Just to make sure we’re all on the same page, postdebate coverage — including deconstructions by late-night hosts like Stephen Colbert — focused almost entirely on candidates’ television skills. Colbert seemed intent on ridiculing whatever remained of the real people on the debate stage, by pointing out their incompatibility with the ethos of television. Buttigieg had complained that the gun control debate had been going on since he was a kid, which was, Colbert teased, “almost three weeks ago” — meanwhile jutting his hip out in an uncharacteristically homophobic caricature of an impatient millennial. He got a cheap laugh about the candidate’s age and sexuality, at the expense of the real issue of gun violence.

Meanwhile, Rachel Maddow has done not one but two shows dedicated exclusively to illuminating how the television debates work so well for the candidates. She pulls their names out of a hat, and then proceeds to share at least one “great TV moment” for each. Yes, everyone got a zinger. A memorable line. A moment of television intimacy. See? The medium really does work.

Colbert is a comedian and Maddow is a news analyst, but they’re both in the same business: grabbing an audience on TV. Who better to critique the candidates’ media chops? The problem is the candidates are not running for TV host — they’re running for President.

Then again, the current occupant of the White House essentially ran for both and won. But he did so not by adhering to traditional TV’s established rules of connection and rapport, but by violating all of them in favor of reality TV’s replacement dictum: be as compelling as a car crash. That’s part of what makes Trump so refreshing to his admirers. He will never feel our pain. For some, Trump’s signature brusqueness is far more real and engaging than competitive empathizing and social signaling. He spouts nonsense, often seemingly invented on the spot. He won’t even tell coherent stories with beginnings and endings. Every wrong thing he does, on some level, delights those of us who are sick and tired of television’s cultural dominance.

Andrew “I came from the internet” Yang understands this dynamic better than most. Someone on Reddit asked him if he would be willing to “break the fourth wall” at the debates, and Yang did just that. During CNN’s second debate, he explained how the only coverage he’d gotten after the first debate was about the fact that he didn’t wear a tie. “We’re up here with makeup on our faces and rehearsed attack lines, playing roles in this reality TV show,” he said. “It’s one reason why we elected a reality TV star as our president.”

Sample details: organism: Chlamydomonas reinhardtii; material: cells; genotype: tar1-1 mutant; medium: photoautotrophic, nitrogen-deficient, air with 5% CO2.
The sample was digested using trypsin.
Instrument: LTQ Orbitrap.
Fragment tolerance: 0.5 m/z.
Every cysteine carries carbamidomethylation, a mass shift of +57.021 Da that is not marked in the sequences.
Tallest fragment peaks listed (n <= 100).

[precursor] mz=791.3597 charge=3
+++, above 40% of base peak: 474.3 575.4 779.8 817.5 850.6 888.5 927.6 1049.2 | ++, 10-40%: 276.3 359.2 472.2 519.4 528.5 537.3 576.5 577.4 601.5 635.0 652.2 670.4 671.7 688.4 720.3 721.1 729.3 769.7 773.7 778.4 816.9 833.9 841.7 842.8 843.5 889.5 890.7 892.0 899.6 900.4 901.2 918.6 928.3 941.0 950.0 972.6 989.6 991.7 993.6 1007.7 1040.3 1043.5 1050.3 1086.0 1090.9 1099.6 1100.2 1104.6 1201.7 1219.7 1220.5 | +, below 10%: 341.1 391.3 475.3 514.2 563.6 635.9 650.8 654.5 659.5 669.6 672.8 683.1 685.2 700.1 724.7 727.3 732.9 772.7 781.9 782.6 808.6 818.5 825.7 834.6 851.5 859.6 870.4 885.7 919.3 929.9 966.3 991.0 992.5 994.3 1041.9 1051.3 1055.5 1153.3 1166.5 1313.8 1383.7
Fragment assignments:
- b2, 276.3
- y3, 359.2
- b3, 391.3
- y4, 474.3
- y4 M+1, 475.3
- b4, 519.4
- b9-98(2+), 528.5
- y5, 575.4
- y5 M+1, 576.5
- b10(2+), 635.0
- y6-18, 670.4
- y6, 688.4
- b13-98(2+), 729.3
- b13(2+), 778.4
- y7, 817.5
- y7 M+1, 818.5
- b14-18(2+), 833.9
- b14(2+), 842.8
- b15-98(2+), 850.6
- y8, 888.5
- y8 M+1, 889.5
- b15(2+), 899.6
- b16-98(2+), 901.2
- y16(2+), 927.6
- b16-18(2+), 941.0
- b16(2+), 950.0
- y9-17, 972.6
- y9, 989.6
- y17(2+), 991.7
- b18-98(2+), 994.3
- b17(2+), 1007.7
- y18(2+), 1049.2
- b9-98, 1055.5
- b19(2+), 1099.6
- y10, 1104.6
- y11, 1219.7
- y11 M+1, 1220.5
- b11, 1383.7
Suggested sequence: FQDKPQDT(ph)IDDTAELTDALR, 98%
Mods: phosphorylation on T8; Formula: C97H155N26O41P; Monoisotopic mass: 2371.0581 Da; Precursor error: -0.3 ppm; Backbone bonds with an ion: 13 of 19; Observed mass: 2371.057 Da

What Yang gets, and what the Democratic party and purportedly neutral news media need to understand, is that American voters no longer want a TV performance. Television has been at the center of our lives, our economy, and our political machinations for too long. TV is no longer in service of democracy; democracy is in the service of TV. This happened for two main reasons. First, back in the Reagan era, television stations were relieved of the obligation to provide balanced news and public affairs as a condition for holding an FCC license. As news went from a legal requirement and prestigious loss leader to a potential revenue source, its value as entertainment — and its ability to deliver eyeballs to advertisers — took precedence over any civic duty. Second, from the Democratic Party’s point of view, television still offers the best chance to unite and mobilize Americans around shared values. Unlike the net, where rumors and deep fakes spread unchecked, television is still run by big corporations who have some accountability — if not to their audiences, then at least to their advertisers.

But by allowing television to shape our perception of the candidates and the electoral process, the DNC has unwittingly surrendered its values to those of the tube, as well. And its candidates are paying the price.

To be sure, with 20-plus candidates vying for attention, the DNC has quite a challenge. But the early focus on big television debates has made TV everyone’s central concern. Campaigns must focus entirely on whatever criteria the party has decided to use in picking its debate participants, such as placement in two or more polls and grassroots fundraising. Naturally, television coverage of the campaign then focuses on these metrics, reinforcing them over everything else. It’s no longer about bottom-up, local engagement. It’s not about creating opportunities for civic participation. Instead, it’s the equivalent of the television advertising industry’s infamous “Q-rating:” who’s got the best brand recognition.